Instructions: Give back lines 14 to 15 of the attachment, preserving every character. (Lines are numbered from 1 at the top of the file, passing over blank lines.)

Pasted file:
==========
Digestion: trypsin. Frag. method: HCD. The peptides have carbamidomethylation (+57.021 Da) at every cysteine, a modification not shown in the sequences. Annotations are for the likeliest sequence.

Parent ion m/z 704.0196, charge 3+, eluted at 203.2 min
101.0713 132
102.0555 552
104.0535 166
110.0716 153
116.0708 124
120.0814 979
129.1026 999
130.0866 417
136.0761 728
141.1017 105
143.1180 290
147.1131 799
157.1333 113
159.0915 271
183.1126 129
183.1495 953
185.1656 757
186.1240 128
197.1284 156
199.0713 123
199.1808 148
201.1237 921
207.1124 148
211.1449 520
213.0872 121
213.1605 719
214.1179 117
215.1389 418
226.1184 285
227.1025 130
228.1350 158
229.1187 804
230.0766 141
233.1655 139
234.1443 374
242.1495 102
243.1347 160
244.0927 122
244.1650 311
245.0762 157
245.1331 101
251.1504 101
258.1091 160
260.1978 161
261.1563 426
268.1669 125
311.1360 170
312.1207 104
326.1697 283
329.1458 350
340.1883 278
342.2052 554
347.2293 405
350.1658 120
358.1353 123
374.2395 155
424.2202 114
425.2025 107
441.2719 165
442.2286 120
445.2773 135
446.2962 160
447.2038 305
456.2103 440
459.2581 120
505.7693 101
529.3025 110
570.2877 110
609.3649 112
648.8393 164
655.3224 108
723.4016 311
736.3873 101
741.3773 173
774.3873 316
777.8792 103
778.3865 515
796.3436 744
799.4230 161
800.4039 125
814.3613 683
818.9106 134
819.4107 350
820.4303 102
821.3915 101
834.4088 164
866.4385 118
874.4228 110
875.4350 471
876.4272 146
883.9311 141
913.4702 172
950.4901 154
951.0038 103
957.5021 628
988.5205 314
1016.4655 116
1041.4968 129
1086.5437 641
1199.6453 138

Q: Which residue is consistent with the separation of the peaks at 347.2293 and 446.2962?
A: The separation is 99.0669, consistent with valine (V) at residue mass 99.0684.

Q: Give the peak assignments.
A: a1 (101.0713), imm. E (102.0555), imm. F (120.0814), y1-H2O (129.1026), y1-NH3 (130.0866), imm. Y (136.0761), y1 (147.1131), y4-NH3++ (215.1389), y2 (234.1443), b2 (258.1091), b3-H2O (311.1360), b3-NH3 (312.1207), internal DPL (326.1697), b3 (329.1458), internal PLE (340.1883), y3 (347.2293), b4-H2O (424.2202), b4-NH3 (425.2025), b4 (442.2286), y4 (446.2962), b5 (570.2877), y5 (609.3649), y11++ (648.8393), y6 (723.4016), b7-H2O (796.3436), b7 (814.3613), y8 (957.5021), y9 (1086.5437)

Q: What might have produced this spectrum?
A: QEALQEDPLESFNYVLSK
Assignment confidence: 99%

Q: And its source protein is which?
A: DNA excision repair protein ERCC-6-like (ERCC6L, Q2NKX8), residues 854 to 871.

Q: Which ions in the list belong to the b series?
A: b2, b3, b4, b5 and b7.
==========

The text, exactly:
147.1131 799
157.1333 113